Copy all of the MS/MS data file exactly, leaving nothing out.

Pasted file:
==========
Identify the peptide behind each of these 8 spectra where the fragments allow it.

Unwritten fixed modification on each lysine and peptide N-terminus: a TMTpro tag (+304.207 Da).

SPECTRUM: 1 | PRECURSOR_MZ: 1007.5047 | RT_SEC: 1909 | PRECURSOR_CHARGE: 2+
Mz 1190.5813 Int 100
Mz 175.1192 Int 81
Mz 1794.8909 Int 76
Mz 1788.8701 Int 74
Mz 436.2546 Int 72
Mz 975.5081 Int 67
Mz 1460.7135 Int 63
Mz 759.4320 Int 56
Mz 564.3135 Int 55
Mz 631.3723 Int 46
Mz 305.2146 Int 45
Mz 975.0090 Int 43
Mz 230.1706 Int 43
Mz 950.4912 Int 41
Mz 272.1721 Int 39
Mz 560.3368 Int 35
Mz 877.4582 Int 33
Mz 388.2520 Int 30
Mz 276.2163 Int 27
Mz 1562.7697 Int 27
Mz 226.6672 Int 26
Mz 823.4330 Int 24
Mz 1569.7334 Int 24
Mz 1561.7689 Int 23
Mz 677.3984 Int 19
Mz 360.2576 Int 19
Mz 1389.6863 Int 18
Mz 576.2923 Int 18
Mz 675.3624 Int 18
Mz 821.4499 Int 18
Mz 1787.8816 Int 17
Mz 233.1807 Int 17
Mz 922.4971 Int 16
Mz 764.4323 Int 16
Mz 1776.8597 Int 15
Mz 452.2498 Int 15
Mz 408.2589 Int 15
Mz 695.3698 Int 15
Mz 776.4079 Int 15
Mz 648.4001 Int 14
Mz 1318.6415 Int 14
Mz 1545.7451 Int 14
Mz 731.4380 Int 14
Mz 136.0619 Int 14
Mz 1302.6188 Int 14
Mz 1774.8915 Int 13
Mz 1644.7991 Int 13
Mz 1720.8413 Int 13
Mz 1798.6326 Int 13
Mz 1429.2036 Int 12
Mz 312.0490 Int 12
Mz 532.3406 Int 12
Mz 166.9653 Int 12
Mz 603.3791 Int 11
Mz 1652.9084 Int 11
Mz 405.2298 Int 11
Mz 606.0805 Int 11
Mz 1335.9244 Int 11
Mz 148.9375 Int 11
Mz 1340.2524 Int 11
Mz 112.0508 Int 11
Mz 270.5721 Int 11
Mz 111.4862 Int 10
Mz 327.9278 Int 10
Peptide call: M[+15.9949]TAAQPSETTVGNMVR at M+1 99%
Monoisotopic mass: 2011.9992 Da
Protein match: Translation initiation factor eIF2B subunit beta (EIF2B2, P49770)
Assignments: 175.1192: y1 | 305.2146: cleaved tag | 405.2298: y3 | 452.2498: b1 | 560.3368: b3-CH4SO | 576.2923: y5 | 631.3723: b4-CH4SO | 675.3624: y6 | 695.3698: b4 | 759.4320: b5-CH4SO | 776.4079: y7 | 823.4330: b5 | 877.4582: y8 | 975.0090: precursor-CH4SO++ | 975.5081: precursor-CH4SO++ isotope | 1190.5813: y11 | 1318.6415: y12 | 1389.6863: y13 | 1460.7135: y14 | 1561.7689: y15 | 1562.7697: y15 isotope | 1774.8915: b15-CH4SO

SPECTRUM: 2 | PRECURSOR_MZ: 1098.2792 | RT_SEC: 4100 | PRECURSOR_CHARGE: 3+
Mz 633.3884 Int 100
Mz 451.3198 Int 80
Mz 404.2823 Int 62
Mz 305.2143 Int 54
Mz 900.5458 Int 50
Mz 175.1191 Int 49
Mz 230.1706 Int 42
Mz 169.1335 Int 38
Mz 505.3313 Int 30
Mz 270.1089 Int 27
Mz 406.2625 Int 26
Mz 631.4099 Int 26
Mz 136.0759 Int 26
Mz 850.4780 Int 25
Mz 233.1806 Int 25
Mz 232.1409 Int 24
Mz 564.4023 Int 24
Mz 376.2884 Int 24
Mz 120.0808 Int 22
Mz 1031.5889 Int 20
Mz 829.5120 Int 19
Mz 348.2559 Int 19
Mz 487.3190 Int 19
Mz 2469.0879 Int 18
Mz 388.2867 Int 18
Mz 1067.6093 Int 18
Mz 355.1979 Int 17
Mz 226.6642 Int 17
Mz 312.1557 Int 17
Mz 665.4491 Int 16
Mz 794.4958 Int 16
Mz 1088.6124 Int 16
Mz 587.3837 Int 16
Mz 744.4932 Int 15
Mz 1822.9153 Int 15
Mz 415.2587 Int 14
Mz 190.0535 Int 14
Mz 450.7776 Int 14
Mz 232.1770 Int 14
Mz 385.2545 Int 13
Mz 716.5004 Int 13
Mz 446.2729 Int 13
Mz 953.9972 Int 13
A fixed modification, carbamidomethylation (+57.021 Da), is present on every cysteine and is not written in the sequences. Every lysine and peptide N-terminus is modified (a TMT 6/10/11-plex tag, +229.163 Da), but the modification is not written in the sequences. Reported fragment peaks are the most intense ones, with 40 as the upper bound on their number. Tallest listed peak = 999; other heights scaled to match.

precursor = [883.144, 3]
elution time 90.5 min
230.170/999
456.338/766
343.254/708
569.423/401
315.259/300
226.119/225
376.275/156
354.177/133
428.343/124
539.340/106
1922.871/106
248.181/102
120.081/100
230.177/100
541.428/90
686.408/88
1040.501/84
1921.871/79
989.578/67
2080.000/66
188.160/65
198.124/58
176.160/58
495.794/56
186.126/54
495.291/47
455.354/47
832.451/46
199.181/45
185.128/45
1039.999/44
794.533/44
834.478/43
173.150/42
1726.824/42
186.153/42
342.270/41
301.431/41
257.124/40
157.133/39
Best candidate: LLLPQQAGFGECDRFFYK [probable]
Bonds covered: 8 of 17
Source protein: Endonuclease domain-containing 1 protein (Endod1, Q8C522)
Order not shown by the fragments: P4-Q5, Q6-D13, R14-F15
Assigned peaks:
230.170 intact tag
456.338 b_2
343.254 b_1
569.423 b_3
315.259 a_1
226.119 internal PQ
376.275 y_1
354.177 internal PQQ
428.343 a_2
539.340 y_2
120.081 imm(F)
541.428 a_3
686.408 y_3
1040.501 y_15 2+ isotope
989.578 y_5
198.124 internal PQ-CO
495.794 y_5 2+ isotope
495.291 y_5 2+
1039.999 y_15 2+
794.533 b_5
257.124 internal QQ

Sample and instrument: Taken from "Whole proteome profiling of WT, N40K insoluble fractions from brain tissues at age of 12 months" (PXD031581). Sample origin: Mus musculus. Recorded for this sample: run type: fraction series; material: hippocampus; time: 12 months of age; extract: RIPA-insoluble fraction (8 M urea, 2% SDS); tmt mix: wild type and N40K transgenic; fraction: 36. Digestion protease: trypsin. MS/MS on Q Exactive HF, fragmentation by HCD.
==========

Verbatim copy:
Identify the peptide behind each of these 8 spectra where the fragments allow it.

Unwritten fixed modification on each lysine and peptide N-terminus: a TMTpro tag (+304.207 Da).

SPECTRUM: 1 | PRECURSOR_MZ: 1007.5047 | RT_SEC: 1909 | PRECURSOR_CHARGE: 2+
Mz 1190.5813 Int 100
Mz 175.1192 Int 81
Mz 1794.8909 Int 76
Mz 1788.8701 Int 74
Mz 436.2546 Int 72
Mz 975.5081 Int 67
Mz 1460.7135 Int 63
Mz 759.4320 Int 56
Mz 564.3135 Int 55
Mz 631.3723 Int 46
Mz 305.2146 Int 45
Mz 975.0090 Int 43
Mz 230.1706 Int 43
Mz 950.4912 Int 41
Mz 272.1721 Int 39
Mz 560.3368 Int 35
Mz 877.4582 Int 33
Mz 388.2520 Int 30
Mz 276.2163 Int 27
Mz 1562.7697 Int 27
Mz 226.6672 Int 26
Mz 823.4330 Int 24
Mz 1569.7334 Int 24
Mz 1561.7689 Int 23
Mz 677.3984 Int 19
Mz 360.2576 Int 19
Mz 1389.6863 Int 18
Mz 576.2923 Int 18
Mz 675.3624 Int 18
Mz 821.4499 Int 18
Mz 1787.8816 Int 17
Mz 233.1807 Int 17
Mz 922.4971 Int 16
Mz 764.4323 Int 16
Mz 1776.8597 Int 15
Mz 452.2498 Int 15
Mz 408.2589 Int 15
Mz 695.3698 Int 15
Mz 776.4079 Int 15
Mz 648.4001 Int 14
Mz 1318.6415 Int 14
Mz 1545.7451 Int 14
Mz 731.4380 Int 14
Mz 136.0619 Int 14
Mz 1302.6188 Int 14
Mz 1774.8915 Int 13
Mz 1644.7991 Int 13
Mz 1720.8413 Int 13
Mz 1798.6326 Int 13
Mz 1429.2036 Int 12
Mz 312.0490 Int 12
Mz 532.3406 Int 12
Mz 166.9653 Int 12
Mz 603.3791 Int 11
Mz 1652.9084 Int 11
Mz 405.2298 Int 11
Mz 606.0805 Int 11
Mz 1335.9244 Int 11
Mz 148.9375 Int 11
Mz 1340.2524 Int 11
Mz 112.0508 Int 11
Mz 270.5721 Int 11
Mz 111.4862 Int 10
Mz 327.9278 Int 10
Peptide call: M[+15.9949]TAAQPSETTVGNMVR at M+1 99%
Monoisotopic mass: 2011.9992 Da
Protein match: Translation initiation factor eIF2B subunit beta (EIF2B2, P49770)
Assignments: 175.1192: y1 | 305.2146: cleaved tag | 405.2298: y3 | 452.2498: b1 | 560.3368: b3-CH4SO | 576.2923: y5 | 631.3723: b4-CH4SO | 675.3624: y6 | 695.3698: b4 | 759.4320: b5-CH4SO | 776.4079: y7 | 823.4330: b5 | 877.4582: y8 | 975.0090: precursor-CH4SO++ | 975.5081: precursor-CH4SO++ isotope | 1190.5813: y11 | 1318.6415: y12 | 1389.6863: y13 | 1460.7135: y14 | 1561.7689: y15 | 1562.7697: y15 isotope | 1774.8915: b15-CH4SO

SPECTRUM: 2 | PRECURSOR_MZ: 1098.2792 | RT_SEC: 4100 | PRECURSOR_CHARGE: 3+
Mz 633.3884 Int 100
Mz 451.3198 Int 80
Mz 404.2823 Int 62
Mz 305.2143 Int 54
Mz 900.5458 Int 50
Mz 175.1191 Int 49
Mz 230.1706 Int 42
Mz 169.1335 Int 38
Mz 505.3313 Int 30
Mz 270.1089 Int 27
Mz 406.2625 Int 26
Mz 631.4099 Int 26
Mz 136.0759 Int 26
Mz 850.4780 Int 25
Mz 233.1806 Int 25
Mz 232.1409 Int 24
Mz 564.4023 Int 24
Mz 376.2884 Int 24
Mz 120.0808 Int 22
Mz 1031.5889 Int 20
Mz 829.5120 Int 19
Mz 348.2559 Int 19
Mz 487.3190 Int 19
Mz 2469.0879 Int 18
Mz 388.2867 Int 18
Mz 1067.6093 Int 18
Mz 355.1979 Int 17
Mz 226.6642 Int 17
Mz 312.1557 Int 17
Mz 665.4491 Int 16
Mz 794.4958 Int 16
Mz 1088.6124 Int 16
Mz 587.3837 Int 16
Mz 744.4932 Int 15
Mz 1822.9153 Int 15
Mz 415.2587 Int 14
Mz 190.0535 Int 14
Mz 450.7776 Int 14
Mz 232.1770 Int 14
Mz 385.2545 Int 13
Mz 716.5004 Int 13
Mz 446.2729 Int 13
Mz 953.9972 Int 13
A fixed modification, carbamidomethylation (+57.021 Da), is present on every cysteine and is not written in the sequences. Every lysine and peptide N-terminus is modified (a TMT 6/10/11-plex tag, +229.163 Da), but the modification is not written in the sequences. Reported fragment peaks are the most intense ones, with 40 as the upper bound on their number. Tallest listed peak = 999; other heights scaled to match.

precursor = [883.144, 3]
elution time 90.5 min
230.170/999
456.338/766
343.254/708
569.423/401
315.259/300
226.119/225
376.275/156
354.177/133
428.343/124
539.340/106
1922.871/106
248.181/102
120.081/100
230.177/100
541.428/90
686.408/88
1040.501/84
1921.871/79
989.578/67
2080.000/66
188.160/65
198.124/58
176.160/58
495.794/56
186.126/54
495.291/47
455.354/47
832.451/46
199.181/45
185.128/45
1039.999/44
794.533/44
834.478/43
173.150/42
1726.824/42
186.153/42
342.270/41
301.431/41
257.124/40
157.133/39
Best candidate: LLLPQQAGFGECDRFFYK [probable]
Bonds covered: 8 of 17
Source protein: Endonuclease domain-containing 1 protein (Endod1, Q8C522)
Order not shown by the fragments: P4-Q5, Q6-D13, R14-F15
Assigned peaks:
230.170 intact tag
456.338 b_2
343.254 b_1
569.423 b_3
315.259 a_1
226.119 internal PQ
376.275 y_1
354.177 internal PQQ
428.343 a_2
539.340 y_2
120.081 imm(F)
541.428 a_3
686.408 y_3
1040.501 y_15 2+ isotope
989.578 y_5
198.124 internal PQ-CO
495.794 y_5 2+ isotope
495.291 y_5 2+
1039.999 y_15 2+
794.533 b_5
257.124 internal QQ

Sample and instrument: Taken from "Whole proteome profiling of WT, N40K insoluble fractions from brain tissues at age of 12 months" (PXD031581). Sample origin: Mus musculus. Recorded for this sample: run type: fraction series; material: hippocampus; time: 12 months of age; extract: RIPA-insoluble fraction (8 M urea, 2% SDS); tmt mix: wild type and N40K transgenic; fraction: 36. Digestion protease: trypsin. MS/MS on Q Exactive HF, fragmentation by HCD.